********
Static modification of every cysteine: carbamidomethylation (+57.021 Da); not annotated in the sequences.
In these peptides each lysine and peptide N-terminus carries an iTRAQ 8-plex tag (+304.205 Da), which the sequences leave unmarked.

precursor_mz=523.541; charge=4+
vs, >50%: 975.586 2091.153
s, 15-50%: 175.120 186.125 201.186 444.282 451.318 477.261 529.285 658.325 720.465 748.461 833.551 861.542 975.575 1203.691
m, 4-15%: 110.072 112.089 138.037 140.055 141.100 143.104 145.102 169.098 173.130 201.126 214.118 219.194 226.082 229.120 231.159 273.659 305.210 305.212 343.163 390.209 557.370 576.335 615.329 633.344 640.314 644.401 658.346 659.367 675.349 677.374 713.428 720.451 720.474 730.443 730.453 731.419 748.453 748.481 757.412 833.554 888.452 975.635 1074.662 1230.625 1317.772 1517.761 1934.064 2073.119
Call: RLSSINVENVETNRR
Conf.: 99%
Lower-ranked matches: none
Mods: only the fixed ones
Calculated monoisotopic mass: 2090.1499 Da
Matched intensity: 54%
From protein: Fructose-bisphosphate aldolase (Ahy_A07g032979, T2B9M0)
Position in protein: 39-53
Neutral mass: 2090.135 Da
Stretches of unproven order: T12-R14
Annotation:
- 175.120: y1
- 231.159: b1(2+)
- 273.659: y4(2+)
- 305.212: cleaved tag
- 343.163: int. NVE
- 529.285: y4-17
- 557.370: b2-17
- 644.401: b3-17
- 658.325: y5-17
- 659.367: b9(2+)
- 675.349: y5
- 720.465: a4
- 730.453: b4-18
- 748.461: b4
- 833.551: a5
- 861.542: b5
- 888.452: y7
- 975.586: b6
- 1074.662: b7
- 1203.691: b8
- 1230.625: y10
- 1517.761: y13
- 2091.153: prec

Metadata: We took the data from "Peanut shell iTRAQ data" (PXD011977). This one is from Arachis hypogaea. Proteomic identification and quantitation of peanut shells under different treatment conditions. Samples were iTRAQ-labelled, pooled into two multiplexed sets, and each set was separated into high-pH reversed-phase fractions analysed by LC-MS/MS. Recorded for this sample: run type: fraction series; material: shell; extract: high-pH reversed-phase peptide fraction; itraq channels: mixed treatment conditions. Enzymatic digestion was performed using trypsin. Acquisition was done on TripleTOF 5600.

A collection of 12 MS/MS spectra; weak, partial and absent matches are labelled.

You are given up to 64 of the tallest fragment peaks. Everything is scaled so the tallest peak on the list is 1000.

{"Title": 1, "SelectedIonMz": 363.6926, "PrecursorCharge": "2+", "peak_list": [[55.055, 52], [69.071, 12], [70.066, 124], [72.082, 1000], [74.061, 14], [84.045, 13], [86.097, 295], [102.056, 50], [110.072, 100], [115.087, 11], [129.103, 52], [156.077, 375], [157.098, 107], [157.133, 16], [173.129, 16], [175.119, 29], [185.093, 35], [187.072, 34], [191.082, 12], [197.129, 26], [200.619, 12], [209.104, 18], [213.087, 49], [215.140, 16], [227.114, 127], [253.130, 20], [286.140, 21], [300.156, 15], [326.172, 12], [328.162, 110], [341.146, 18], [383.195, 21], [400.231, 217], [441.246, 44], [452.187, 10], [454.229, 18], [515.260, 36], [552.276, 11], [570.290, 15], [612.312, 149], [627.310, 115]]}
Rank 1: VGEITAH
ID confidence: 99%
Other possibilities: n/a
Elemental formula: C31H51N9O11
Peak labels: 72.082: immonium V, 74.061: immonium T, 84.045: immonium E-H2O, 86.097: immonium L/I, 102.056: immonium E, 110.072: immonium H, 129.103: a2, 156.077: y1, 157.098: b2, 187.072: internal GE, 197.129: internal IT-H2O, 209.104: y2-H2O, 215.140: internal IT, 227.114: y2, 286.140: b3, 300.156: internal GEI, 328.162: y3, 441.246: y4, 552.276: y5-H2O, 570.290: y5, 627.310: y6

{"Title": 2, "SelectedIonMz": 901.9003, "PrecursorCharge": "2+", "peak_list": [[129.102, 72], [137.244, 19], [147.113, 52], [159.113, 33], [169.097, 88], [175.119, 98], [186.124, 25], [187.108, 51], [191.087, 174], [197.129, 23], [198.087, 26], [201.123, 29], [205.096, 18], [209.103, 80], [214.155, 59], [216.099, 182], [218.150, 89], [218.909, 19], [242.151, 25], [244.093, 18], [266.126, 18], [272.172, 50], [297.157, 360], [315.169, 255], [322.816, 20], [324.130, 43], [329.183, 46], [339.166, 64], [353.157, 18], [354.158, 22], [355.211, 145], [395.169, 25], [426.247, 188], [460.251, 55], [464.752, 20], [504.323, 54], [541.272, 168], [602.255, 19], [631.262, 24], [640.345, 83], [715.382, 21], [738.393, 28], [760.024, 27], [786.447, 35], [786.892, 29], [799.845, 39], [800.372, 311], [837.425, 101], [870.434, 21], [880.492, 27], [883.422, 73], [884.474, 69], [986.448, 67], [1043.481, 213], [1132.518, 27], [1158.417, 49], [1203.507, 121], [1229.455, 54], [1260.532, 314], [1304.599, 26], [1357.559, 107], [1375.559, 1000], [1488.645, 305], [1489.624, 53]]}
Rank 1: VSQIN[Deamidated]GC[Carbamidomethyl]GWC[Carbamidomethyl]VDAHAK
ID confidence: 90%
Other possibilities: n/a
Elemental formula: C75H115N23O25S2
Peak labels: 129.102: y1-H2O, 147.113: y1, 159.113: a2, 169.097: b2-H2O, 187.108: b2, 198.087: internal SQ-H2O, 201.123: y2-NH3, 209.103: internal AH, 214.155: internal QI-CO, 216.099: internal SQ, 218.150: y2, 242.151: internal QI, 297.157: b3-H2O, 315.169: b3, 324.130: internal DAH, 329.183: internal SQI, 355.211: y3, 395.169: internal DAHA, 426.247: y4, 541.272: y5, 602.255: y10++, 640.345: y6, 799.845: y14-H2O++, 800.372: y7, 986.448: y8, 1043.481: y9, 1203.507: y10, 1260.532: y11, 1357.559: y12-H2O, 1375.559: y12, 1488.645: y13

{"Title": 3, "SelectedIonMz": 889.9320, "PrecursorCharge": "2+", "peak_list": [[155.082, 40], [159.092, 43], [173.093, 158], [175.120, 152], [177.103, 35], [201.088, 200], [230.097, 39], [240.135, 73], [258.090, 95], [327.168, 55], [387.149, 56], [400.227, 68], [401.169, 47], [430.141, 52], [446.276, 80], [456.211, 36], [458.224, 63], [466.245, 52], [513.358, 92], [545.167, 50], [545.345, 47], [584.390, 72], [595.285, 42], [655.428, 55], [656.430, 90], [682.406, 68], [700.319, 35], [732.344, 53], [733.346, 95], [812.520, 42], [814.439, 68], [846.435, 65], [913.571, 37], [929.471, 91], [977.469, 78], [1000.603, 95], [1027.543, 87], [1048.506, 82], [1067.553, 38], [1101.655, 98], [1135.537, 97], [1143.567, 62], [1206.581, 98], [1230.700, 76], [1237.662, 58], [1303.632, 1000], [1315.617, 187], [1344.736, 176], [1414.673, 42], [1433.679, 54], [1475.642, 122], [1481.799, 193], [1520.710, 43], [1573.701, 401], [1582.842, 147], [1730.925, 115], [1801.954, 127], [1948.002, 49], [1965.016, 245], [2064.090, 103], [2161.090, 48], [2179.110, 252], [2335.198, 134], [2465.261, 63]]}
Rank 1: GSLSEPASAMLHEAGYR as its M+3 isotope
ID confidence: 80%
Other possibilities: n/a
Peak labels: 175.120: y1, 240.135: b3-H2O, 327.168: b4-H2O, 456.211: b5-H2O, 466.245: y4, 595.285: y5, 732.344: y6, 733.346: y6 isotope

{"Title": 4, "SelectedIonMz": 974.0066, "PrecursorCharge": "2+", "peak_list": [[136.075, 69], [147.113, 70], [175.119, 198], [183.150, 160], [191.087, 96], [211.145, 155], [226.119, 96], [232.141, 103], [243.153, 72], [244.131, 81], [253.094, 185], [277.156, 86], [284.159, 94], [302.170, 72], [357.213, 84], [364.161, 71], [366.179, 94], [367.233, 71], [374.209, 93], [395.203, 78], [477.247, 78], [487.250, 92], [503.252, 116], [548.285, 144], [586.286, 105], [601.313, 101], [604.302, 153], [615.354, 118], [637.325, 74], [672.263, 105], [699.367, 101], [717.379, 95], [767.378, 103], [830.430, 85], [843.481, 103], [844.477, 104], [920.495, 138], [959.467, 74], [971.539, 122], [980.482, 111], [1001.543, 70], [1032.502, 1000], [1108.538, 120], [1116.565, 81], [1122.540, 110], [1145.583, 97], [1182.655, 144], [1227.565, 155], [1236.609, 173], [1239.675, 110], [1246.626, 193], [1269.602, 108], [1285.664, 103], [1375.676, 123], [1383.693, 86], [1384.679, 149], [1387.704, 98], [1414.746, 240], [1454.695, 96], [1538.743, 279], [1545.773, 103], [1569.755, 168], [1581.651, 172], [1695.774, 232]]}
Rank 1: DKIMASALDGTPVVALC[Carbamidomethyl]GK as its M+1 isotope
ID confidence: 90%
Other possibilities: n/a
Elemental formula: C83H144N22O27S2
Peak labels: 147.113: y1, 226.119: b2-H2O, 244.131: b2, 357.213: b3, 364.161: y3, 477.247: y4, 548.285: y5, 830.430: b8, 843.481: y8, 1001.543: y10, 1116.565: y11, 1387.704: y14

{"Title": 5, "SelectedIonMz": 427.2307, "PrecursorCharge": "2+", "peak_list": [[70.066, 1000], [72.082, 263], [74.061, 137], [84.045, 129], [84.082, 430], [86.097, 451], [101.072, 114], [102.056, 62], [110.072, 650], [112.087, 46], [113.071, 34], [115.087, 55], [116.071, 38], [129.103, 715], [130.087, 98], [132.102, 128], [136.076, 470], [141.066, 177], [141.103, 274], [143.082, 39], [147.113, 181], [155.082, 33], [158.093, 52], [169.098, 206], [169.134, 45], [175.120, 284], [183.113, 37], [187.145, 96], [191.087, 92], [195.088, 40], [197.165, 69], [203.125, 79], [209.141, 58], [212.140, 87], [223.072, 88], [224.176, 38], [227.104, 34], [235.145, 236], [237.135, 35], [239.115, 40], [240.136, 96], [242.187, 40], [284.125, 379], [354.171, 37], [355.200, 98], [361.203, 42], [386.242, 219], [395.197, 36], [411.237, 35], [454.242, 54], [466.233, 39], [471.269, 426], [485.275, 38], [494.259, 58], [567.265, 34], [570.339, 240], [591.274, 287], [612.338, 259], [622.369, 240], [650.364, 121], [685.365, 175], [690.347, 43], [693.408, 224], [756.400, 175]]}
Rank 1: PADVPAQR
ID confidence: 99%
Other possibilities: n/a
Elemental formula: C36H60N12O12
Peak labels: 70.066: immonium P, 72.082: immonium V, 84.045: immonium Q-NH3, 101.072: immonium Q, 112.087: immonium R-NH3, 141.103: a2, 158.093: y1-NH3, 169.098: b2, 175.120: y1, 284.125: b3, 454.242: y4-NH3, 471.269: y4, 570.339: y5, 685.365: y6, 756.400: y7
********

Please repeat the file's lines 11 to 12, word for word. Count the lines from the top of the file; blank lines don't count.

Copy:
Calculated monoisotopic mass: 2090.1499 Da
Matched intensity: 54%